No wonder Homer called that a gift from the gods. In the middle of centuries-old tribal violence, intellect and logic must have seemed like divine blessings, granted like a bolt from the blue to leaders who could defend their tactics with logical arguments rather than violence. In fact, that’s exactly what Homer’s gods do: they hold meetings, “taking their seats on the golden council-floor” to debate (4.1-2). The kings in the Iliad are semi-divine because they’ve been chosen to imitate what the gods can do. They’ve been blessed to think.
Now, that’s a far cry from democracy. Homer’s heroes are still royalty — they’re bred for their positions, not asked to earn them. But they aren’t chosen at random, either: their exceptional skills and gifts set them apart from other men. At the heart of Homer’s monarchy is the kernel of a democratic society, the makings of a meritocracy. It’s the stirrings of a new world order.
That new order came to Athens in the 400s BC. Praising Athenian democracy, the iconic statesman, Pericles, proclaimed that “each man is honored . . . not according to his class but according to his valor.” Just like Homer, Pericles believed in recognizing excellence and achievement — he called them the basis of public honor. From there, he went one step further: poverty and obscurity, he declared, “won’t hold a man back if he can do something good for the city” (Thucydides, Peloponnesian War 2.36). The days of men born as kings were over.
The Athenians idolized Homer — they recited his poetry like a national anthem and memorized it in school like Shakespeare. They grew up learning from Homer that being a king meant more than just being born — it meant distinction on the basis of merit, leadership founded on exceptional courage and intelligence. The founders of the original democracy had been taught, not that all men are equal, but that some men are excellent. From there they made the radical assertion that those excellent men can come from anywhere, and that anyone can distinguish himself, regardless of his birth. It was a revolutionary idea, but its roots were as old as the Iliad.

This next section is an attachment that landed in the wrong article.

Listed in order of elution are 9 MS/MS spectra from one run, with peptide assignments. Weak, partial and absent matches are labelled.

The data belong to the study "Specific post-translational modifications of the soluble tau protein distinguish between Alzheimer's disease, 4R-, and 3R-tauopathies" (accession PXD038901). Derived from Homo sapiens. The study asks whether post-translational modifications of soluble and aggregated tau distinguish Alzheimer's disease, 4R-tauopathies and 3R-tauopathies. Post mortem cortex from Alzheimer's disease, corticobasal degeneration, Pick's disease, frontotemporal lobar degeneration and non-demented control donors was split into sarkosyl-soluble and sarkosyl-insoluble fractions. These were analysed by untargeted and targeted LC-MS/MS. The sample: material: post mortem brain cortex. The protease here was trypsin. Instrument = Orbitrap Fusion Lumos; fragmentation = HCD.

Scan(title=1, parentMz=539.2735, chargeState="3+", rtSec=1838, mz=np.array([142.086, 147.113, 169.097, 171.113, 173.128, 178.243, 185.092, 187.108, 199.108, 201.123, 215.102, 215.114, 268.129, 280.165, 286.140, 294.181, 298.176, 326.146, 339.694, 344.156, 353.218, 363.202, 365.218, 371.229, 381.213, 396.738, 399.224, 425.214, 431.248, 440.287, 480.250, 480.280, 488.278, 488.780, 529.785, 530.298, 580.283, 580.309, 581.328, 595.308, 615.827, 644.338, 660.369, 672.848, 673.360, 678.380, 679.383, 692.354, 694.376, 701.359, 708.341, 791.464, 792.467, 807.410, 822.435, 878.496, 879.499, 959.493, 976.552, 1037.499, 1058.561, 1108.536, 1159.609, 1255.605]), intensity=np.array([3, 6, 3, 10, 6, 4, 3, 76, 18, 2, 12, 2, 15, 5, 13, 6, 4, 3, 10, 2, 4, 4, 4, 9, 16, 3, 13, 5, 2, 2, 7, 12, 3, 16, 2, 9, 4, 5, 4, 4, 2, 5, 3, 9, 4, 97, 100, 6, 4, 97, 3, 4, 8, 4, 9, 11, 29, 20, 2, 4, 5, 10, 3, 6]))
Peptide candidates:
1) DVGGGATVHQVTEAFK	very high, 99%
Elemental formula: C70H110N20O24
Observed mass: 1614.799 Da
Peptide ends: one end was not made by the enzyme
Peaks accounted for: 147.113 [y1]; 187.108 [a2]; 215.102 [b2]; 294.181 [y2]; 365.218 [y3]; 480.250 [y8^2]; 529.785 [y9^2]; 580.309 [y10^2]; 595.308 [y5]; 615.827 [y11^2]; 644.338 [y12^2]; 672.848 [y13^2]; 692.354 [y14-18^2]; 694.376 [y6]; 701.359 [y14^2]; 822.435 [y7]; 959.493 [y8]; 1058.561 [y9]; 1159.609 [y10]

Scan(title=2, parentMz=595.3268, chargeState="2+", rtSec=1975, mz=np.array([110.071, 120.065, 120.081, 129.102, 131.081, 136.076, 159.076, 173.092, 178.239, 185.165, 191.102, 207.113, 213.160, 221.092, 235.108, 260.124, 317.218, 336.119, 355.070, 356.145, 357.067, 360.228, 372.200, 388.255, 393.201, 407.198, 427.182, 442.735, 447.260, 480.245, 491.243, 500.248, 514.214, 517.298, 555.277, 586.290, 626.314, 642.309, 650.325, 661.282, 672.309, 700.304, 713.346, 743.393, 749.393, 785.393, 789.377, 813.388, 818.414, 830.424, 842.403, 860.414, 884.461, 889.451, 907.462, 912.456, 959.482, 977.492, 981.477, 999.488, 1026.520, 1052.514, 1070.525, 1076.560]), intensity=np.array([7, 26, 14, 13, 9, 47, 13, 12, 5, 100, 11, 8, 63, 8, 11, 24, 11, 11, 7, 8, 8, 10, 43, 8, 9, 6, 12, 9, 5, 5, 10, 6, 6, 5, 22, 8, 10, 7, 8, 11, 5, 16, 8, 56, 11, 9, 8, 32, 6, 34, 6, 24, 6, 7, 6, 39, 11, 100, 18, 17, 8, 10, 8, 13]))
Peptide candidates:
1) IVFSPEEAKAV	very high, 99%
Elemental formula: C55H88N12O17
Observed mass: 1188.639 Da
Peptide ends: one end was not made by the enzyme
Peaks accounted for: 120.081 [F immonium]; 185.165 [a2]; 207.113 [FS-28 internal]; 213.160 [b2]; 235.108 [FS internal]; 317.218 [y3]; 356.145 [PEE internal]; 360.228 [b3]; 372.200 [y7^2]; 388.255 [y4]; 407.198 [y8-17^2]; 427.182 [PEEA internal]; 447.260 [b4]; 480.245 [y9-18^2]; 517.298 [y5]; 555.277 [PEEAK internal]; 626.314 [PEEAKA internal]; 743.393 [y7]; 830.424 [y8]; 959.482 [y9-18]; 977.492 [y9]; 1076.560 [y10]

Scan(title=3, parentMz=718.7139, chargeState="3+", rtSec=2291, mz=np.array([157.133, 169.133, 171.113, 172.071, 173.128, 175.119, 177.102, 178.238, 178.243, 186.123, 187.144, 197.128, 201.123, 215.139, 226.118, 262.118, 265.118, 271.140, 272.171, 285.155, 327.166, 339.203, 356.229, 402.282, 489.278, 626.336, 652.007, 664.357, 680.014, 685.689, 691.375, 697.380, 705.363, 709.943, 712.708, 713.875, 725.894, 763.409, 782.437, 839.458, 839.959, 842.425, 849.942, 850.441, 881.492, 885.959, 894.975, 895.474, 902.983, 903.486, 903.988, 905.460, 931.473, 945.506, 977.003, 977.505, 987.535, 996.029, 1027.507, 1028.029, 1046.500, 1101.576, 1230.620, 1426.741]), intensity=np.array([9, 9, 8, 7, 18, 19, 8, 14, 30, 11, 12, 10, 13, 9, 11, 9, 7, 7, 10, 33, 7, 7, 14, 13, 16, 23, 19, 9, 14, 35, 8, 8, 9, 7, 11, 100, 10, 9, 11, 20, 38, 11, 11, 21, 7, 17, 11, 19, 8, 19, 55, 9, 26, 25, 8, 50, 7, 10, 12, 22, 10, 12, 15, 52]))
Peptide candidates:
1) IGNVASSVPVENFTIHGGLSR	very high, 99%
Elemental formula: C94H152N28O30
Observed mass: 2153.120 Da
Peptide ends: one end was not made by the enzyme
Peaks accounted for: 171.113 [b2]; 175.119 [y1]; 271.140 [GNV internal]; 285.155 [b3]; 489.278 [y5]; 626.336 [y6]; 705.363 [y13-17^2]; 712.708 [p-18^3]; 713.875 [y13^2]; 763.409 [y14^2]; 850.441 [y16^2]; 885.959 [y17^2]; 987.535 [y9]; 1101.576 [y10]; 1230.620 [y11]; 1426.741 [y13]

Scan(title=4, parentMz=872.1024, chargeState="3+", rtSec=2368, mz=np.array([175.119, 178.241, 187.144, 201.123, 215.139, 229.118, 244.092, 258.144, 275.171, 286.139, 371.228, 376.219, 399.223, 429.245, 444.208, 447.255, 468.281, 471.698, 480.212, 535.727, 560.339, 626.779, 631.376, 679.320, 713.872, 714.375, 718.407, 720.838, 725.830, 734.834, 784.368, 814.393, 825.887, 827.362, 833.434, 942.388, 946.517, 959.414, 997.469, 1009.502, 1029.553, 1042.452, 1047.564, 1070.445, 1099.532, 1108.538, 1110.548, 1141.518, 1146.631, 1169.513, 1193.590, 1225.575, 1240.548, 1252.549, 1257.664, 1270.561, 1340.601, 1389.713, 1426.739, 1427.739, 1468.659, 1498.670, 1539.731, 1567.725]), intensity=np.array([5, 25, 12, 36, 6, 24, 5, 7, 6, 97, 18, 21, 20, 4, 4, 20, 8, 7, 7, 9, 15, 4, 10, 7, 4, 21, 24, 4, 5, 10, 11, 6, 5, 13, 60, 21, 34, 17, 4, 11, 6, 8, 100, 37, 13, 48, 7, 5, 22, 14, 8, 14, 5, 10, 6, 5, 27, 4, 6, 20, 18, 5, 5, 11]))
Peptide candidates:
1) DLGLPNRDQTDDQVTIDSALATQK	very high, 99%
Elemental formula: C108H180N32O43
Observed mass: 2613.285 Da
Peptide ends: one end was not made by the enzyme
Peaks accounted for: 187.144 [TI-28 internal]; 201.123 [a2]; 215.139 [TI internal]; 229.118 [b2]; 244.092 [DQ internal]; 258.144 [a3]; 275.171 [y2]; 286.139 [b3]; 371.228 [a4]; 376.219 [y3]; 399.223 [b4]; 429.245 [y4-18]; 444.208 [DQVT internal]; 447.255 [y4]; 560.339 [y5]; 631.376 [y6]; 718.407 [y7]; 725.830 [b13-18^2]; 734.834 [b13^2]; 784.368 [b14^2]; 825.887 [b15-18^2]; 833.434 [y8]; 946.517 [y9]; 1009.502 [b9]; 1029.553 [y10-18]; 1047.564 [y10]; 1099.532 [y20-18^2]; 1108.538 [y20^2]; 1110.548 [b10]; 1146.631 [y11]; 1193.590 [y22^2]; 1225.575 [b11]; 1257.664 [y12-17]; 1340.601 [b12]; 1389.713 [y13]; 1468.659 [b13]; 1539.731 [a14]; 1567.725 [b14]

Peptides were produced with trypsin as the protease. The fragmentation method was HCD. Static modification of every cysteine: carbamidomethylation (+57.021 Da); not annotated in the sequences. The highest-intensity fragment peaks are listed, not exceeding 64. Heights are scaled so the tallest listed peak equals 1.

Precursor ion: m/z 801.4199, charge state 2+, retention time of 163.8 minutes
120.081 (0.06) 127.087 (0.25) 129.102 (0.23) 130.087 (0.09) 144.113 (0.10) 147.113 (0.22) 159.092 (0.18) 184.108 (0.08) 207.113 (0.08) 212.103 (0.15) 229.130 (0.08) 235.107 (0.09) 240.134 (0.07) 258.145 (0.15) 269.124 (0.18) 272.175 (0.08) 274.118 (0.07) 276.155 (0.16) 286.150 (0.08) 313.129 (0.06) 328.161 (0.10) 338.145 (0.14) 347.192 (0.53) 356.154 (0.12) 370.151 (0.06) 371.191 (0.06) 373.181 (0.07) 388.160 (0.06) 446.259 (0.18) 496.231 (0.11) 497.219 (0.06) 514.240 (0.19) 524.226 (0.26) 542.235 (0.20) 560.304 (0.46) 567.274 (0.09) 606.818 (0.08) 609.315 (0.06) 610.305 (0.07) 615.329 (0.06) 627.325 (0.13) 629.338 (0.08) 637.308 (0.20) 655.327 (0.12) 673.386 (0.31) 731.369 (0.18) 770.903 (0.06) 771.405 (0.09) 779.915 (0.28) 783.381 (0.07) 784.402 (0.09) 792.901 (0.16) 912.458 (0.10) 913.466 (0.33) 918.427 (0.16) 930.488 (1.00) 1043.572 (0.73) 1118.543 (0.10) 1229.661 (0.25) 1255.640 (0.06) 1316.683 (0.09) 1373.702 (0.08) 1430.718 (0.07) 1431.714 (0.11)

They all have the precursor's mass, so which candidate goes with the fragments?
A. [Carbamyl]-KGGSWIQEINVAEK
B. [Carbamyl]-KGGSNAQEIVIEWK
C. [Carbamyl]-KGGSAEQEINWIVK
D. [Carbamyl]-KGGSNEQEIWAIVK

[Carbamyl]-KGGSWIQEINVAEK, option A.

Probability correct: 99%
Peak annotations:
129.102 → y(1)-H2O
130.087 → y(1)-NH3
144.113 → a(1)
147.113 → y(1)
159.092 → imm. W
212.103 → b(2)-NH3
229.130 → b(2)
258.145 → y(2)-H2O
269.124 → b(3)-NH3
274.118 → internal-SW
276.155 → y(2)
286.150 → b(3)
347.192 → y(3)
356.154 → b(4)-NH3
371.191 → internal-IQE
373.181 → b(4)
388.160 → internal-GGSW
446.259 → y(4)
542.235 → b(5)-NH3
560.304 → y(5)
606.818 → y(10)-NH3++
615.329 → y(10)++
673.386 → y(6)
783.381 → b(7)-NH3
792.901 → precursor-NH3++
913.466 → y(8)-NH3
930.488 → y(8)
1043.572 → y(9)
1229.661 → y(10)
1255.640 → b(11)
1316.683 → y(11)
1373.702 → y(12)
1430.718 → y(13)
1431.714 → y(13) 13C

These days, in our own democracy, we say “all men are created equal” — as in, the law treats everyone equally. Pericles said the same, that “equality is established for everyone in the eyes of the law” (2.36). The reason we say that, though, is the same reason Pericles said it, or should be: it creates a chance for the best of the best to rise to the top. Our modern danger is in translating “all men are created equal” to mean “all men are the same,” or worse, “everyone is special.” That’s not just provably untrue, it’s undemocratic — it strikes against the foundational ideas of Western democracy. Those ideas come from Homer, who celebrated the fact that not all men are the same: some men, he knew, are heroes.